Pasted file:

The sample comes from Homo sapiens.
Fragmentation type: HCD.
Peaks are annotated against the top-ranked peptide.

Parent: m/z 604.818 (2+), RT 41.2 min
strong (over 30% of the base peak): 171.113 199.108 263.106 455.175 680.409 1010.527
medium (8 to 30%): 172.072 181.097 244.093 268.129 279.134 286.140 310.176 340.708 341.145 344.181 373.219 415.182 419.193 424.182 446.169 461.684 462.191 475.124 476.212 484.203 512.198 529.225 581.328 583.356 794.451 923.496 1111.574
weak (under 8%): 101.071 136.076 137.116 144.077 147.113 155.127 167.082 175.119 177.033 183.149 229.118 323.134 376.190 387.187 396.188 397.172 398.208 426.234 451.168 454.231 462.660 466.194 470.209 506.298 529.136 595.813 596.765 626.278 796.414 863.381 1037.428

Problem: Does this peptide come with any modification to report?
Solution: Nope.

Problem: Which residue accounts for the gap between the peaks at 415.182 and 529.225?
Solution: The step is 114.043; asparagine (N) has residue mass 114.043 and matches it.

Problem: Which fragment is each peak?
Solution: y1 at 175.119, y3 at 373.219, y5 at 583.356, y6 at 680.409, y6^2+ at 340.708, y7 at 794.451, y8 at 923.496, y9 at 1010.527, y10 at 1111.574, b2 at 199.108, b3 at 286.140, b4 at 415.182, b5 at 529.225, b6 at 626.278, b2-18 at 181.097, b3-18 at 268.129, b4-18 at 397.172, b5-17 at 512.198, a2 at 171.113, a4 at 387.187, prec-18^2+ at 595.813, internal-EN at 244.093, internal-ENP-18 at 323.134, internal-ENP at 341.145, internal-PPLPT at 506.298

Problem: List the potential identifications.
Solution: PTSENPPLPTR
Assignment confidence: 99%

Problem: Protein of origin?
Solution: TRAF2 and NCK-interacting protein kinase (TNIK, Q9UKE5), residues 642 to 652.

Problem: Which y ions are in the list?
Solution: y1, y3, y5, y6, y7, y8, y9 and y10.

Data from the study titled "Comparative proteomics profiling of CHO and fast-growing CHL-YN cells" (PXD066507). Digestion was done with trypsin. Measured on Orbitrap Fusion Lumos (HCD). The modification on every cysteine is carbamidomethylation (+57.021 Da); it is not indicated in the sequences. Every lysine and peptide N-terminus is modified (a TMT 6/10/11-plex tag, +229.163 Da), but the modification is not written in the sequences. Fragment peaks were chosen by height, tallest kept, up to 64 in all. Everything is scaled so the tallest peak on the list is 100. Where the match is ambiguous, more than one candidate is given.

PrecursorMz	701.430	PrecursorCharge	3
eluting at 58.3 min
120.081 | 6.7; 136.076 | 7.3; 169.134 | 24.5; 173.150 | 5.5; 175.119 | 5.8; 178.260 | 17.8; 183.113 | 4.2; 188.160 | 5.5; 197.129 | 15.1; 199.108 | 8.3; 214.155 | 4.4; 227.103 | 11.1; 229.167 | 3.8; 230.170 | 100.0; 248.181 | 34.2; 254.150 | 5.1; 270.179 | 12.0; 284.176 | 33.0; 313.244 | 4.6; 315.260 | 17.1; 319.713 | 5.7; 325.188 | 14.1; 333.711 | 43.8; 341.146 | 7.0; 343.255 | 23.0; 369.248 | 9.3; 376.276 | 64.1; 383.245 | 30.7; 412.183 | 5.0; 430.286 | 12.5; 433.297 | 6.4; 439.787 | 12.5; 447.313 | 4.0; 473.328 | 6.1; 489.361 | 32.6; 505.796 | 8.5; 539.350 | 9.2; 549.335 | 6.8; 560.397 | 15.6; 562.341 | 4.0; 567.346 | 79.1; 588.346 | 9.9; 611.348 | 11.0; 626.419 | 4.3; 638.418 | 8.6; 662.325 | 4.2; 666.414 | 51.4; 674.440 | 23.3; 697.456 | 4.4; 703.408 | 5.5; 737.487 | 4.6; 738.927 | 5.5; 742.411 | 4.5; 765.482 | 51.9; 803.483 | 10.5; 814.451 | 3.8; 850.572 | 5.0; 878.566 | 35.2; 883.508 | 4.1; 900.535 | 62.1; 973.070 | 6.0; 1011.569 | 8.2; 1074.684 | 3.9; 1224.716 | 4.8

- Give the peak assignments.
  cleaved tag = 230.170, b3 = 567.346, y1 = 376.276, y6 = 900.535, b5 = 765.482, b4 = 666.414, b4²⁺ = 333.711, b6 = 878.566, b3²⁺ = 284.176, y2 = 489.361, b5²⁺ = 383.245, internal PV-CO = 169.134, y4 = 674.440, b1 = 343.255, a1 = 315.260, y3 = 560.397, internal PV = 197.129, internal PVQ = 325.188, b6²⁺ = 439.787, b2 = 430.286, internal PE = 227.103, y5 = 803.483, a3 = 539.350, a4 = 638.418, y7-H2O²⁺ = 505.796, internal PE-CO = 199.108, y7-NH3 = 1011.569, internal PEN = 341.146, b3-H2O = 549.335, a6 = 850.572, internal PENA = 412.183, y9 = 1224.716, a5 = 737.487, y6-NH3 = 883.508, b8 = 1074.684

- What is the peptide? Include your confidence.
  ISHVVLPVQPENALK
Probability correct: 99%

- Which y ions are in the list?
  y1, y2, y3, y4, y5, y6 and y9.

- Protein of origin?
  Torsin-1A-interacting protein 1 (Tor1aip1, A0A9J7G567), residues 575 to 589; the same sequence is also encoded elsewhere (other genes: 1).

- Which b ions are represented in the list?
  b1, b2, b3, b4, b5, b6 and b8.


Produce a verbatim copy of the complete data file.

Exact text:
The sample comes from Homo sapiens.
Fragmentation type: HCD.
Peaks are annotated against the top-ranked peptide.

Parent: m/z 604.818 (2+), RT 41.2 min
strong (over 30% of the base peak): 171.113 199.108 263.106 455.175 680.409 1010.527
medium (8 to 30%): 172.072 181.097 244.093 268.129 279.134 286.140 310.176 340.708 341.145 344.181 373.219 415.182 419.193 424.182 446.169 461.684 462.191 475.124 476.212 484.203 512.198 529.225 581.328 583.356 794.451 923.496 1111.574
weak (under 8%): 101.071 136.076 137.116 144.077 147.113 155.127 167.082 175.119 177.033 183.149 229.118 323.134 376.190 387.187 396.188 397.172 398.208 426.234 451.168 454.231 462.660 466.194 470.209 506.298 529.136 595.813 596.765 626.278 796.414 863.381 1037.428

Problem: Does this peptide come with any modification to report?
Solution: Nope.

Problem: Which residue accounts for the gap between the peaks at 415.182 and 529.225?
Solution: The step is 114.043; asparagine (N) has residue mass 114.043 and matches it.

Problem: Which fragment is each peak?
Solution: y1 at 175.119, y3 at 373.219, y5 at 583.356, y6 at 680.409, y6^2+ at 340.708, y7 at 794.451, y8 at 923.496, y9 at 1010.527, y10 at 1111.574, b2 at 199.108, b3 at 286.140, b4 at 415.182, b5 at 529.225, b6 at 626.278, b2-18 at 181.097, b3-18 at 268.129, b4-18 at 397.172, b5-17 at 512.198, a2 at 171.113, a4 at 387.187, prec-18^2+ at 595.813, internal-EN at 244.093, internal-ENP-18 at 323.134, internal-ENP at 341.145, internal-PPLPT at 506.298

Problem: List the potential identifications.
Solution: PTSENPPLPTR
Assignment confidence: 99%

Problem: Protein of origin?
Solution: TRAF2 and NCK-interacting protein kinase (TNIK, Q9UKE5), residues 642 to 652.

Problem: Which y ions are in the list?
Solution: y1, y3, y5, y6, y7, y8, y9 and y10.

Data from the study titled "Comparative proteomics profiling of CHO and fast-growing CHL-YN cells" (PXD066507). Digestion was done with trypsin. Measured on Orbitrap Fusion Lumos (HCD). The modification on every cysteine is carbamidomethylation (+57.021 Da); it is not indicated in the sequences. Every lysine and peptide N-terminus is modified (a TMT 6/10/11-plex tag, +229.163 Da), but the modification is not written in the sequences. Fragment peaks were chosen by height, tallest kept, up to 64 in all. Everything is scaled so the tallest peak on the list is 100. Where the match is ambiguous, more than one candidate is given.

PrecursorMz	701.430	PrecursorCharge	3
eluting at 58.3 min
120.081 | 6.7; 136.076 | 7.3; 169.134 | 24.5; 173.150 | 5.5; 175.119 | 5.8; 178.260 | 17.8; 183.113 | 4.2; 188.160 | 5.5; 197.129 | 15.1; 199.108 | 8.3; 214.155 | 4.4; 227.103 | 11.1; 229.167 | 3.8; 230.170 | 100.0; 248.181 | 34.2; 254.150 | 5.1; 270.179 | 12.0; 284.176 | 33.0; 313.244 | 4.6; 315.260 | 17.1; 319.713 | 5.7; 325.188 | 14.1; 333.711 | 43.8; 341.146 | 7.0; 343.255 | 23.0; 369.248 | 9.3; 376.276 | 64.1; 383.245 | 30.7; 412.183 | 5.0; 430.286 | 12.5; 433.297 | 6.4; 439.787 | 12.5; 447.313 | 4.0; 473.328 | 6.1; 489.361 | 32.6; 505.796 | 8.5; 539.350 | 9.2; 549.335 | 6.8; 560.397 | 15.6; 562.341 | 4.0; 567.346 | 79.1; 588.346 | 9.9; 611.348 | 11.0; 626.419 | 4.3; 638.418 | 8.6; 662.325 | 4.2; 666.414 | 51.4; 674.440 | 23.3; 697.456 | 4.4; 703.408 | 5.5; 737.487 | 4.6; 738.927 | 5.5; 742.411 | 4.5; 765.482 | 51.9; 803.483 | 10.5; 814.451 | 3.8; 850.572 | 5.0; 878.566 | 35.2; 883.508 | 4.1; 900.535 | 62.1; 973.070 | 6.0; 1011.569 | 8.2; 1074.684 | 3.9; 1224.716 | 4.8

- Give the peak assignments.
  cleaved tag = 230.170, b3 = 567.346, y1 = 376.276, y6 = 900.535, b5 = 765.482, b4 = 666.414, b4²⁺ = 333.711, b6 = 878.566, b3²⁺ = 284.176, y2 = 489.361, b5²⁺ = 383.245, internal PV-CO = 169.134, y4 = 674.440, b1 = 343.255, a1 = 315.260, y3 = 560.397, internal PV = 197.129, internal PVQ = 325.188, b6²⁺ = 439.787, b2 = 430.286, internal PE = 227.103, y5 = 803.483, a3 = 539.350, a4 = 638.418, y7-H2O²⁺ = 505.796, internal PE-CO = 199.108, y7-NH3 = 1011.569, internal PEN = 341.146, b3-H2O = 549.335, a6 = 850.572, internal PENA = 412.183, y9 = 1224.716, a5 = 737.487, y6-NH3 = 883.508, b8 = 1074.684

- What is the peptide? Include your confidence.
  ISHVVLPVQPENALK
Probability correct: 99%

- Which y ions are in the list?
  y1, y2, y3, y4, y5, y6 and y9.

- Protein of origin?
  Torsin-1A-interacting protein 1 (Tor1aip1, A0A9J7G567), residues 575 to 589; the same sequence is also encoded elsewhere (other genes: 1).

- Which b ions are represented in the list?
  b1, b2, b3, b4, b5, b6 and b8.